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Vol. LX, No. 16
August 08, 2008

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Clinical Center Lab Dedicated to Memory of Technologist Carter

Dr. Paul Thompson of the University of South Carolina
Dr. Megan McEvoy of the University of Arizona

On hand at the unveiling of the plaque dedicating the new Charles S. Carter Cellular Therapy Laboratory are (from l) Laura Carter, Charley’s widow; Kate Carter, his daughter; and DTM chief Dr. Harvey Klein.

Carter’s colleagues and friends line the hallways around the lab to be present at the dedication.

The Clinical Center’s department of transfusion medicine (DTM) on June 18 dedicated the Charles S. Carter Cellular Therapy Laboratory within its cell processing section.

Carter, who died in 2006, co-founded the cell processing laboratory and worked as a biologist, technologist and supervisor in DTM for 24 years. The words engraved on his plaque describe him as “a wizard in the laboratory with an uncanny ability to grow cells in culture and a special affinity for medical instrumentation. His career was marked by energetic, innovative practical thinking,” as well as a devotion to CC patients.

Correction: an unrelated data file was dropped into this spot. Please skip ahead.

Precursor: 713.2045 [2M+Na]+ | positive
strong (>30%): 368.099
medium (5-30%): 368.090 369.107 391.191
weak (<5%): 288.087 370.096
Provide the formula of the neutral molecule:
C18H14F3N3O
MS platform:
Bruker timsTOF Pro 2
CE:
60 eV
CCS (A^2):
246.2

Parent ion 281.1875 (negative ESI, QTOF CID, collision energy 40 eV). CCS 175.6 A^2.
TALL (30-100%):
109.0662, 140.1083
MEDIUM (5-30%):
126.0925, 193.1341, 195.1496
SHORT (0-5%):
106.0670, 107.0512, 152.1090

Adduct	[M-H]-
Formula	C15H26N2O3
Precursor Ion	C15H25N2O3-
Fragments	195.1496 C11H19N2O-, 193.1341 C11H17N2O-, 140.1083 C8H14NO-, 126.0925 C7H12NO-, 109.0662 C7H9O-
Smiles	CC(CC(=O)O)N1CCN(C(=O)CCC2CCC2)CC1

Only a handful of NIH laboratories or conference rooms are dedicated to individuals, according to DTM chief Dr. Harvey Klein. “A lab is more than just the walls, benches and equipment within it. A lab is also the people who work there and their spirit,” said Klein. “Even those working in this lab today who never knew Charley are imbued with his spirit of creativity.”

DTM hired Carter as a lab technician in 1982. According to a former staffer, he was “recognized early on as one of the most skilled and innovative developmental technologists in our field” who usually chose to develop a new procedure rather than rely on one previously used by a colleague.

Carter had a special genius for devising novel methods for preparing cellular therapies for clinical trials. He was a key figure in a small team of scientists who prepared the first gene-corrected cells to treat a child with severe combined immunodeficiency syndrome.

His work was critical to the progress of numerous other intramural cell therapy programs such as gene marking and gene therapy trials with investigators from several ICs.

In his lifetime, Carter authored or coauthored more than 75 publications on investigative methods for cell collection, ex vivo processing and preservation and characterization and testing of cell therapy products. He received both the Clinical Center Director’s Award and the NIH Director’s Award.

Several members of the Carter family attended the dedication, including Carter’s widow Laura, a medical technologist in FDA’s Laboratory of Cellular Hematology; his daughter Kate, his mother Marjorie May Carter and two brothers. NIHRecord Icon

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